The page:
The DryEasy bedwetting alarm is a feature-rich, yet low cost enuresis alarm. It stands out from other products in this price range with some additional features and options that are often only found in higher priced alarms.
Get a quick summary of the best and worst things to look out for with the DryEasy right here, before I dive into more details throughout this review!
- 6 different sounds: prevents a child getting used to the one sound and not waking up
- 4 volume levels to choose from: unique feature not seen in other low cost alarms
- Up to 85dB volume at the highest setting
- Three alert modes lets you personalize for your child: Sound and vibration, Sound only or Vibration only
- Progress card and sticker set provides fun motivation for children
What You Get
- Alarm device
- Sticker set
- Progress card
- 2 AAA batteries
How It Works
The DryEasy lets you pick from 4 volume levels. This is something you don’t see on all alarms, with some other cheap models having users note that they found the sound not loud enough to wake their child.
The DryEasy alarm works up to a maximum volume of 85db at the highest setting. This is about the same volume of a standard alarm clock.
The loudest volume level is obviously most ideal for deep sleepers, and this can be combined with a vibration alert going off at the same time.
Alternatively, you can set the alarm to discreet mode where vibration only is activated when wetness is detected; this is particularly good if your child wants to use the alarm at sleepovers and other places where they might be embarrassed to have other people hearing the alarm.
The sensor clamp is a different design from some of the other cheap alarm models.
It’s more substantial than a simple clip seen in some other products and is designed to be locked into place on the pants, to avoid it coming unclipped during the night.
DryEasy calls their sensor the “ToggleSmart” and they say it’s been developed to fill the gaps and avoid the problems of other enuresis alarm sensors, which is the most important part of the device. It’s been designed to be easy to dry and clean (so you can re-attach it straight away), and to avoid false alarms.
How long should it take before you child starts having dry nights?
The answer is that it totally varies for every individual. The goal of a bedwetting is to train your child to be aware that he or she has a full bladder and needs to wake up and go to the bathroom.
The amount of time this takes can range from just a couple of weeks, to a couple of months.
Some people find that it takes a month or so to start seeing regular dry nights using the alarm, and then you should of course continue using it until there are zero incidents of bedwetting.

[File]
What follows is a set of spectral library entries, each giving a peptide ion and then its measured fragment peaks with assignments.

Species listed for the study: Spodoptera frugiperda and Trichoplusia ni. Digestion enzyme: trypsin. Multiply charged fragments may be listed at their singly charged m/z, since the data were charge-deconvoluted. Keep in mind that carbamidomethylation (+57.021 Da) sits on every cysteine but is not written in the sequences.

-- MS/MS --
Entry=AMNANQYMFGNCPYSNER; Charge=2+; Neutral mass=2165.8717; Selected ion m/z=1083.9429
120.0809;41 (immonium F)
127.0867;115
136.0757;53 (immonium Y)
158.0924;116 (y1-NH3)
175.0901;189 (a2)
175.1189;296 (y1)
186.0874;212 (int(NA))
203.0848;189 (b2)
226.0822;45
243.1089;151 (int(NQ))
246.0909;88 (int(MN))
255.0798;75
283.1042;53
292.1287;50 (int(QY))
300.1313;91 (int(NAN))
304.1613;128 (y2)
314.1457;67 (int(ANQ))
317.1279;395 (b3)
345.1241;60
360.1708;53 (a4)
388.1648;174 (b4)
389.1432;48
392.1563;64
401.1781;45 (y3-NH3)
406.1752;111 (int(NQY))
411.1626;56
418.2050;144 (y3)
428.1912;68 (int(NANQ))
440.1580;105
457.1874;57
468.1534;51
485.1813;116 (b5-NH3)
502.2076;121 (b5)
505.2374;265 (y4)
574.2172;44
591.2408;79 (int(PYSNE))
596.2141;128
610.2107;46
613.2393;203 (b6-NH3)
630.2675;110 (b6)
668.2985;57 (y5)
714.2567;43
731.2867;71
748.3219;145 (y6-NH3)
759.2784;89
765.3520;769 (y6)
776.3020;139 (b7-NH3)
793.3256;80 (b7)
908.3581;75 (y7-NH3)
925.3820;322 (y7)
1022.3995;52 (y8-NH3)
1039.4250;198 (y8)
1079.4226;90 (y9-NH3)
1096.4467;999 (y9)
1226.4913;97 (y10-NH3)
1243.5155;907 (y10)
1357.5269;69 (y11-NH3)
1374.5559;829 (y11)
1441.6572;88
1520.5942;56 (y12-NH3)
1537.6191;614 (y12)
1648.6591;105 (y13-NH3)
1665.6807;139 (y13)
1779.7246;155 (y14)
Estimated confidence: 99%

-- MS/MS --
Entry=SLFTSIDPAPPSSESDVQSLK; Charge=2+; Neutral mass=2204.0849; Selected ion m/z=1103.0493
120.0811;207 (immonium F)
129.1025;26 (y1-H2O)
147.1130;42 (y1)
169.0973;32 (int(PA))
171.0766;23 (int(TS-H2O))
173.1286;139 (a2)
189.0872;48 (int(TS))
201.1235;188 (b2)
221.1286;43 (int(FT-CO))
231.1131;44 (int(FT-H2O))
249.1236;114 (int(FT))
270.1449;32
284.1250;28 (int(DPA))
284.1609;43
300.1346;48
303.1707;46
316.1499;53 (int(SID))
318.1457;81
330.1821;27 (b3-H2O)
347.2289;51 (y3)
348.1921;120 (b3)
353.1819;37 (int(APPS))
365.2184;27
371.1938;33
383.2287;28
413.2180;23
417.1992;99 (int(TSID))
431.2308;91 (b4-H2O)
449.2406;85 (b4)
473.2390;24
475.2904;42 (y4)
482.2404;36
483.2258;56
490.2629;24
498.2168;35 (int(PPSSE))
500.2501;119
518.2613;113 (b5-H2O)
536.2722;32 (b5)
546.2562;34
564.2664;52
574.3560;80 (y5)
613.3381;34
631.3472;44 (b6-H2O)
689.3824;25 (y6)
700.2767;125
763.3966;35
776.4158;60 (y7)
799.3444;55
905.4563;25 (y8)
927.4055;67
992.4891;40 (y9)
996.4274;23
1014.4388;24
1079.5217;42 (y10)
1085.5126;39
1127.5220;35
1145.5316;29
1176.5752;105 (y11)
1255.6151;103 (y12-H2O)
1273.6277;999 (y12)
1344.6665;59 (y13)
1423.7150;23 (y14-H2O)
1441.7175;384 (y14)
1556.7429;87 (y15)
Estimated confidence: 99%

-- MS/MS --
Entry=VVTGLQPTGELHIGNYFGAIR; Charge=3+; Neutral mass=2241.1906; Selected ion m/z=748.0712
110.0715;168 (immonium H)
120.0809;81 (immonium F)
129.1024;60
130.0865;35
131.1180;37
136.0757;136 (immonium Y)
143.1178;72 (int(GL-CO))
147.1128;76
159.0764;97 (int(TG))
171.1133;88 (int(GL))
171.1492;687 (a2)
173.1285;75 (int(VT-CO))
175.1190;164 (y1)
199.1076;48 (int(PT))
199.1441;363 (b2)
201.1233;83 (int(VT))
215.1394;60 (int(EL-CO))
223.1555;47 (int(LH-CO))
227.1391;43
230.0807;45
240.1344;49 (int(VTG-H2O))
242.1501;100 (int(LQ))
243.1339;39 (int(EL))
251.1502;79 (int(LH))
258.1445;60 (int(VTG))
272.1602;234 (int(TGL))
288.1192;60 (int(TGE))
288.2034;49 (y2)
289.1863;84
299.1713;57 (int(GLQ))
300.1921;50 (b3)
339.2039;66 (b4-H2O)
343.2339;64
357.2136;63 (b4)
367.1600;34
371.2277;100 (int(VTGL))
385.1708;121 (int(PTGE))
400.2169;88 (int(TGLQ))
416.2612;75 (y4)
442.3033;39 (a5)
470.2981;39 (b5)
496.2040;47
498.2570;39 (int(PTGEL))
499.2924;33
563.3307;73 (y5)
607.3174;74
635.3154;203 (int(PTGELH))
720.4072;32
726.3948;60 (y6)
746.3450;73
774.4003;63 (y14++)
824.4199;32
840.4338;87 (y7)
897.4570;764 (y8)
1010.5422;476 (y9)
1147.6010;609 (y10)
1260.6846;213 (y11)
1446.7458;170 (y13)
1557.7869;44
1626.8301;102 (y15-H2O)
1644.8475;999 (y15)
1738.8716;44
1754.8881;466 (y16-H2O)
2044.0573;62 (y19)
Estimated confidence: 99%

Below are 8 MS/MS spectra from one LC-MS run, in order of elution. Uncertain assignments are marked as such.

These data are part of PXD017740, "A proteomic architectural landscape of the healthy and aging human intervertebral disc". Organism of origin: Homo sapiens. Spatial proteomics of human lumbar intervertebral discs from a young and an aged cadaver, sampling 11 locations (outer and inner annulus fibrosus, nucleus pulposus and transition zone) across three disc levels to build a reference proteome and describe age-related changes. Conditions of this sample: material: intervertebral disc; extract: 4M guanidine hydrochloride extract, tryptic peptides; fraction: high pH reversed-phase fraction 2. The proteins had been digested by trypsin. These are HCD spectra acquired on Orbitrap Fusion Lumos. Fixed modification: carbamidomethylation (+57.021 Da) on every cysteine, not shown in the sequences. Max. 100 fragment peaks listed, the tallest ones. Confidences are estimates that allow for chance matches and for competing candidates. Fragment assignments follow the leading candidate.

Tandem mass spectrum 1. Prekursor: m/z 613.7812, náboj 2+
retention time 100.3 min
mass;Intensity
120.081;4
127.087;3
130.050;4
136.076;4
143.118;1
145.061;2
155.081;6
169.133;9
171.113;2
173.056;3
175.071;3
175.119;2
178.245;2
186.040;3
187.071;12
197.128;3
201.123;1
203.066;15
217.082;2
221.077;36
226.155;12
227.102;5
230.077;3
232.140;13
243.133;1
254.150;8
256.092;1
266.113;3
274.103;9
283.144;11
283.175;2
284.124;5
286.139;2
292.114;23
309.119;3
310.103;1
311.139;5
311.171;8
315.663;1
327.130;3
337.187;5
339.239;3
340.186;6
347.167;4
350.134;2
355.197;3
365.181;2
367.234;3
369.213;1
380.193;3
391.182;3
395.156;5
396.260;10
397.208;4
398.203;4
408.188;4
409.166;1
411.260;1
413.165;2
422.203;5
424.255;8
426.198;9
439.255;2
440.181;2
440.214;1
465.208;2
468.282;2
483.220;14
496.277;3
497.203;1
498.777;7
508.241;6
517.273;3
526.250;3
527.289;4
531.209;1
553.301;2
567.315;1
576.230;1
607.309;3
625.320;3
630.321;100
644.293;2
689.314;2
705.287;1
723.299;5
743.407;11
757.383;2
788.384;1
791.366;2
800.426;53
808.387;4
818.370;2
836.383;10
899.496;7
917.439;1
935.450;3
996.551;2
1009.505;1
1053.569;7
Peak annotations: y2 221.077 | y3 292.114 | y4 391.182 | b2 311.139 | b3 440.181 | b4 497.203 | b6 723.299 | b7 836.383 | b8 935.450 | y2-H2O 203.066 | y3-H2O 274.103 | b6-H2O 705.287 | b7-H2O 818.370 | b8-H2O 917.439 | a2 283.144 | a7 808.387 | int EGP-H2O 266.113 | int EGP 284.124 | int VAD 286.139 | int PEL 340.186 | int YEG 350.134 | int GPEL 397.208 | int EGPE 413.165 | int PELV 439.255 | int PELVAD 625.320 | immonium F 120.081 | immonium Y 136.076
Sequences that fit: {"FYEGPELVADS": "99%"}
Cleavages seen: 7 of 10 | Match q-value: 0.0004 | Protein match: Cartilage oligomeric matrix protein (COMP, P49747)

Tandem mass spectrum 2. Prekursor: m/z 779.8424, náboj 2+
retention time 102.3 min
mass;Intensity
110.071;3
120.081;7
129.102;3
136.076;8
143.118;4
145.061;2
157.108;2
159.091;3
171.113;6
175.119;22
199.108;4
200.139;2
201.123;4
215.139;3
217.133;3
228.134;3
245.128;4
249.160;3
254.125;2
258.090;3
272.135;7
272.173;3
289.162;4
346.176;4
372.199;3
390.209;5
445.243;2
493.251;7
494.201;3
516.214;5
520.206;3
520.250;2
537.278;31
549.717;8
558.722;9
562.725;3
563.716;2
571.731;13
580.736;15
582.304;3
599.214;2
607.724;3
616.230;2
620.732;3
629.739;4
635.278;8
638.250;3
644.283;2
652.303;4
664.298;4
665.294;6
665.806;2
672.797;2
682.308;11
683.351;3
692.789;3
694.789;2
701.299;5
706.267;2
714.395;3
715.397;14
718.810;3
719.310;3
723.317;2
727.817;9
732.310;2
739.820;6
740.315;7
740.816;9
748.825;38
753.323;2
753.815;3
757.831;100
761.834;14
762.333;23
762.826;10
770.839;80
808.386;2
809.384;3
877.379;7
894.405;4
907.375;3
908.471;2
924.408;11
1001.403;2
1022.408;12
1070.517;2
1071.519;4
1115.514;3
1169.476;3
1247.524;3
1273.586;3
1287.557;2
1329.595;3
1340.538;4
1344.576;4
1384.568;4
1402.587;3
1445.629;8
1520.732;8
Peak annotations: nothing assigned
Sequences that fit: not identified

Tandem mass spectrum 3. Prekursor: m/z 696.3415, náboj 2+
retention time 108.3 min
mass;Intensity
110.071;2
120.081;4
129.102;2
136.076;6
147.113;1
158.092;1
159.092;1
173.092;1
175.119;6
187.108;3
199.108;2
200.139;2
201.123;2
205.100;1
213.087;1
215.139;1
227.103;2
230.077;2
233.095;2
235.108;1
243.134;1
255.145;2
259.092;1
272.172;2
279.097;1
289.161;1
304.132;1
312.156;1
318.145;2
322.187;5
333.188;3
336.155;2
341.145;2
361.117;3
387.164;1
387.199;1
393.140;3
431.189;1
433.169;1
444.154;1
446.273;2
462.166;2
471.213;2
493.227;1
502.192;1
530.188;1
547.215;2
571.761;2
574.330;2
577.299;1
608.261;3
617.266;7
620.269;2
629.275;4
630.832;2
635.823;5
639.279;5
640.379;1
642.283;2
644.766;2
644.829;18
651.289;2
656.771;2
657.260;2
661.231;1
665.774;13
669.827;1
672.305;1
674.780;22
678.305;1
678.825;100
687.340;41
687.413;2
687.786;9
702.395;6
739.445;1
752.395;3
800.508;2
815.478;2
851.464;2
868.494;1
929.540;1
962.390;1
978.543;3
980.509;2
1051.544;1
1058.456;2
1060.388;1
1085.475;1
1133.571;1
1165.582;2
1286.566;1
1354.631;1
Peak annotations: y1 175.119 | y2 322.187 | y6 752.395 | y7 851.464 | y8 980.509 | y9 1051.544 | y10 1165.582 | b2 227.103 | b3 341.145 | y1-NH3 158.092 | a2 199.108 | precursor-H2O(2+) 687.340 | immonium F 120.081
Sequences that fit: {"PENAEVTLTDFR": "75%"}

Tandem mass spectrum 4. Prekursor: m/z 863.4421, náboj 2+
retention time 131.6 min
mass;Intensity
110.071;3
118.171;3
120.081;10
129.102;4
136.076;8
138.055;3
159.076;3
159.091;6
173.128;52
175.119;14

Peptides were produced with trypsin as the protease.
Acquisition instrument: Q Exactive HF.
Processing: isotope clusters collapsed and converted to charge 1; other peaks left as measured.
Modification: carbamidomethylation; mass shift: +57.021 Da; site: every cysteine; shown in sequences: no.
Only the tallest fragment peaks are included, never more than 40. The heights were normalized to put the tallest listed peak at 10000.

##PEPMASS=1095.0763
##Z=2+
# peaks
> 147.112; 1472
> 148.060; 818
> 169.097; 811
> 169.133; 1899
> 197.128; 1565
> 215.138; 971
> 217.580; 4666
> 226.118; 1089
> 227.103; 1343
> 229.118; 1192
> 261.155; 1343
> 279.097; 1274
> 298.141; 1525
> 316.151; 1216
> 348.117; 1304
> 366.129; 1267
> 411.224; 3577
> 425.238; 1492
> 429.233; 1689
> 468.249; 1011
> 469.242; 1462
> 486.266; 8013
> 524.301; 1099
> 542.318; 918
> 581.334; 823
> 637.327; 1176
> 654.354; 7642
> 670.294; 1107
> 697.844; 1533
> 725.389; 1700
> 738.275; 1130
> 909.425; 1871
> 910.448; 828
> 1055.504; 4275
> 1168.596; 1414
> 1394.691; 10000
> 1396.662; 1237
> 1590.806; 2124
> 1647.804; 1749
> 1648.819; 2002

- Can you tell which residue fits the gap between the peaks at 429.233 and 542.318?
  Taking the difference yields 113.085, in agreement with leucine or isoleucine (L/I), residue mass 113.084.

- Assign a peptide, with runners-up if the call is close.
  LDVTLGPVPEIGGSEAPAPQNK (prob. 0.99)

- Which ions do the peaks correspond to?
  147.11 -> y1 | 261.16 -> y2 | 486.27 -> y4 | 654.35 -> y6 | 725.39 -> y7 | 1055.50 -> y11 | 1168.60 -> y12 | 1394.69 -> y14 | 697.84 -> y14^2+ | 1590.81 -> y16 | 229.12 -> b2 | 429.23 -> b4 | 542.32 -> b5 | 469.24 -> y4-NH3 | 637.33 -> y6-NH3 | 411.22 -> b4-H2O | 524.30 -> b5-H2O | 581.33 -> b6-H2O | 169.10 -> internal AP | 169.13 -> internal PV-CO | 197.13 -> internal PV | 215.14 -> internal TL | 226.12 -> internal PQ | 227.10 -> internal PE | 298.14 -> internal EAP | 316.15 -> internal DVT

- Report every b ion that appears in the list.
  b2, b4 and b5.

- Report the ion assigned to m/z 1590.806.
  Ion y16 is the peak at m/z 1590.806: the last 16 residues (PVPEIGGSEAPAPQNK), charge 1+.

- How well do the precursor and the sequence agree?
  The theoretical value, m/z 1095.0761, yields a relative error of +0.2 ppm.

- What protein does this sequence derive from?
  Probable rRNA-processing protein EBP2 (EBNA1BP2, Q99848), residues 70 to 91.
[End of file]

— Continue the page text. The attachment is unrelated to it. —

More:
It’s not uncommon for a child to relapse into bedwetting after stopping use of the alarm; it simply means that she/he needs a more gradual transition from stopping use of the alarm.
Stopping bedwetting is all about patience and being motivated: both for child and parents.
- Low cost
- 2 step shut off process prevents a child going straight back to sleep and wetting the bed
- 6 different selectable sounds – play at random or choose a single sound
- Loud sound – at the highest sound level people noted their deep sleeping child was woken
- 2 step switch off process – ensures child wakes and doesn’t ignore the alarm
- Not always reliable; as with all cheaper alarms, can be prone to false alarms
- Could be better made; clip is not the highest quality and has broken for some people
- Clip design a little awkward compared with other brands – some people noted it was difficult to attach at times
The only way to avoid the disadvantages of a low price alarm like the DryEasy is to increase your budget to a higher level model.
But for those on a lower budget who just want to get started right now with a enuresis alarm, the DryEasy is still providing good results for many people.
It’s often the small features that make a product stand out from others in the same price range, and that’s what DryEasy does.
It’s ability to let you adjust the sound volume is an advantage, especially for deep sleepers. It also means light sleeping kids won’t be startled by an alarm that’s too loud.
Additionally, being able to select one particular sound from the 6 available, or just having them cycle through randomly means you can really tailor the alarm to how your child reacts.
If you find a certain sound out of the six wakes him or her up better, you can pick just that one. Many people find that setting it to random is the ideal solution though, as it stops a child getting used to one particular type of sound which can reduce the chances of waking up.